Since a dream is not a tangible artifact that you can hold onto and examine, the dream report in your journal is the closest you can come to preserving the dream for future study. So, the first step is to get the dream down on paper. Each morning take a few minutes to record your dreams in as much detail as possible.

Use your dream journal as a field scientist would. Bring the qualities of observation and curiosity to your dream, just as a botanist would bring these qualities to the study of a rare or beautiful plant. Here’s how:

  • Adopt the scientist’s attitude of objectivity and curiosity when you record your dreams.
  • Consider the the Basic W’s: Record who you were with in your dream, what you were doing, when the dream seemed to take place (time of day and season), where it took place.
  • Check in with your five senses: What did you see, hear, smell, taste, and feel in the dream? Experiencing smell and taste in dreams is less common than seeing and hearing—but be alert to the possibility of all sensory experiences, nonetheless.

Dream Journal Tips:

DO: tell the whole story of the dream in as much detail as possible.

DON’T: analyze, interpret, associate, or editorialize just yet. Dreams have a way of slipping from memory within minutes after waking.  So first get the detailed dream report down on the page. Once you do, you have preserved the dream for further study, and you may choose to delve into its possible meanings and messages.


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The Dream Journey from Overgrown to Growthful (A Corner View* Post)

The untended garden

Recently a client brought me a dream in which an unkempt man, who the client described as repulsive, stormed into his home and found the dreamer’s garden untended and overgrown. In the dream, my client was furious at the interloper and also ashamed of the state of his garden.

But as we stayed with the dream and welcomed the intruder into our dream replay using active imagination, my client saw that this dream character was asking him to accept his own imperfections and embrace a more laissez faire attitude, rather than clinging to his impossible-to-meet, joy-crushing standards.

If we look at the antagonists in our dreams: The shadowy figures who give chase, the animals who bare their teeth, and even the environments that threaten to choke, drown, or bury us, we’ll find great teachers.

In this case the client looked at the situation from different angles, including the intruder’s point of view and even the garden’s point of view. Stepping into the unkempt man’s shoes, my client was able to see that despite his imperfections, this man was not ashamed of his appearance—in fact he was full of confidence.

As for the garden, it was simply doing what it enjoyed doing: Growing and creating life!

Unintended growthSunflower faces

Now the dreamer looked at his own character as reflected in the dream. Rather than being ashamed of his perceived laziness, the dreamer came to understand that he was taking a much-needed rest. Sure, he’d get around to weeding, but first he needed to accept the state of affairs as they were, and to see the positive aspects of what he reflexively judged as a problem.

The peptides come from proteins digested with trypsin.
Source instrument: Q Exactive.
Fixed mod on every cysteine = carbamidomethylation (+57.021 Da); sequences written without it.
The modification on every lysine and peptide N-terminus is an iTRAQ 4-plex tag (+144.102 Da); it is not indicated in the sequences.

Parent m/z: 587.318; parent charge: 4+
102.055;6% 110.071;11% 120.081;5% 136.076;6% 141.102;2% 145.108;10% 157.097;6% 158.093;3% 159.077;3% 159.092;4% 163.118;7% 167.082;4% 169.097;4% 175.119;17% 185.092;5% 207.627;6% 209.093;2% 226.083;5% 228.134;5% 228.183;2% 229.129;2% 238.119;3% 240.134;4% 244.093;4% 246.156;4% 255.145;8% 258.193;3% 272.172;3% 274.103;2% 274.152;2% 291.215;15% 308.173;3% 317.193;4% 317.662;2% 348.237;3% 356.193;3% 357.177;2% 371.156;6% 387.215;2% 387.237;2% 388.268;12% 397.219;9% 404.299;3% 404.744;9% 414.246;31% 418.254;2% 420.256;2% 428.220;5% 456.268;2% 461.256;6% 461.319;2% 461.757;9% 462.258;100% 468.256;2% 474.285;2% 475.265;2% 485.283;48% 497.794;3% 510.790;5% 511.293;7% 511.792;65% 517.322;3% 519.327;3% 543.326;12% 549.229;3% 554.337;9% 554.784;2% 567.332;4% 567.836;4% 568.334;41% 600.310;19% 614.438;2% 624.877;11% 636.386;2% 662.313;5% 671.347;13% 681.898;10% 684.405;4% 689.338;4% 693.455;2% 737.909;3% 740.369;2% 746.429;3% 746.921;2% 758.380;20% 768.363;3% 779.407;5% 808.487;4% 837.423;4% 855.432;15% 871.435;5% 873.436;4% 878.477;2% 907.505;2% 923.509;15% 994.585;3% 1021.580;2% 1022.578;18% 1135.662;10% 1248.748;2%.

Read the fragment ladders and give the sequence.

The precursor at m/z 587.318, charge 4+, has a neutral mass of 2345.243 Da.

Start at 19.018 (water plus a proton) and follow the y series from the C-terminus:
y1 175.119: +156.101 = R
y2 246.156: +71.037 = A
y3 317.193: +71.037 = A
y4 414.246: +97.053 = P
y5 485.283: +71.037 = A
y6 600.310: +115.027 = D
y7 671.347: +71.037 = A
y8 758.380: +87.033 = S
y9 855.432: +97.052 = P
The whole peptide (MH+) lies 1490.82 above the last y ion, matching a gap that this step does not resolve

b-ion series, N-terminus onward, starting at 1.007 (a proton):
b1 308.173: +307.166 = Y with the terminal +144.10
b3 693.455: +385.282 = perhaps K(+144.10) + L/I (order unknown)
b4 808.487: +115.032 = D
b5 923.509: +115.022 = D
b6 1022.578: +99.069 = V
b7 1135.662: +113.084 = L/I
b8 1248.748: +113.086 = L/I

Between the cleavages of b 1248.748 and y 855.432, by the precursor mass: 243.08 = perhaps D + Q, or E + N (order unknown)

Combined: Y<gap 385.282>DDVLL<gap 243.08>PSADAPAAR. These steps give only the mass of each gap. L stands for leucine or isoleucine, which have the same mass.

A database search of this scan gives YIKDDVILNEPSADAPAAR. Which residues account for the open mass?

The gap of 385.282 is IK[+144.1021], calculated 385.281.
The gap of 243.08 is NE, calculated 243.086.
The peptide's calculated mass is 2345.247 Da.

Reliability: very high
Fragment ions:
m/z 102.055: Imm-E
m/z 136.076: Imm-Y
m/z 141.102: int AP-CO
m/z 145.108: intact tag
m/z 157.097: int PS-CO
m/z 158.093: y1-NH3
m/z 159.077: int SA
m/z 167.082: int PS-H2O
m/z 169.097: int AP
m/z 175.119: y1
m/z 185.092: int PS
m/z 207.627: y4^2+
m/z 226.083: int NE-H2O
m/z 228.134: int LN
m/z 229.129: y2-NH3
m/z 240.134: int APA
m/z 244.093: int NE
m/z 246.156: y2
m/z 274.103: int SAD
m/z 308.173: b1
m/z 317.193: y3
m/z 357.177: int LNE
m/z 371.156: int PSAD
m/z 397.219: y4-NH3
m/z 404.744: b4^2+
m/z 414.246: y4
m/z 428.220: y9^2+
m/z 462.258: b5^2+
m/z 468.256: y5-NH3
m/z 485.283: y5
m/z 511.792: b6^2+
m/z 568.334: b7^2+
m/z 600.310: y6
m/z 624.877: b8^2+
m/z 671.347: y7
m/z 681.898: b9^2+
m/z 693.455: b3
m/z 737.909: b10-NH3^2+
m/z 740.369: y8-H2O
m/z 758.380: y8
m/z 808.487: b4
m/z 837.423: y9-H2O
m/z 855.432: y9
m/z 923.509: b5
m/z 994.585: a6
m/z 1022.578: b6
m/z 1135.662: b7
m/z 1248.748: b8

Looked at with curiosity, and without judgment, our dreams can help us soften our resistance and consider new points of view. When we do this, we nurture the seeds of self-love, we create a sense of inner expansiveness and we make room for previously rejected, abandoned, or misunderstood parts of ourselves. In this frame of mind, it is easier—and more joyful—to pick up the hoe and go about our work of tending our inner—and outer—gardens.

Apply this principle to even the most mundane dream and the results can be soul-shaking—and delightfully growthful.


Learn more about how to develop A Mindful & Yogic way to sleep, dream, and live better at these upcoming workshops:Weds. July 22, 6:30 p.m. at VegaYoga in Holyoke, Mass.and November 12-15 at Sivananda Ashram and Yoga Retreat in the Bahamas.

Want to learn more about your dreams? Contact me to find out about upcoming dream groups in western Massachusetts, or individual dream sessions by phone, Skype, or in person.

*Corner View* is a weekly appointment – each Wednesday, where bloggers from all corners of the world share their view on a pre-arranged theme. This week’s theme is “Overgrown.”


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Strike a (Dream) Pose

To learn more about the Yoga of Dreams join me Weds. July 22, 6:30 p.m. for a workshop in Holyoke, Mass. (See post for details!)

All the Snooze That's Fit to Print

The Yoga of Dreams

In Yoga, postures are physical poses that we practice for improved health and over all well-being.

Dreamwork, too is a practice to help us improve our health and well being. Bringing conscious awareness to our dreams means paying attention to how we go to sleep, what we dream, how we wake up, and how we respond to our dreams in our waking lives.

Posture refers not only to how we carry our body, but the word posture also refers to a spiritual attitude. In that sense, conscious dreaming is also about posture—in the sense that it’s about the position we take toward sleep and dreaming. In particular, it is a mindful approach to entering dreams in order to align with our true self and our divine aspirations.

In dreamwork we pay attention to our dreams to further our commitment to self-study and self-reflection. As a result we develop more mental…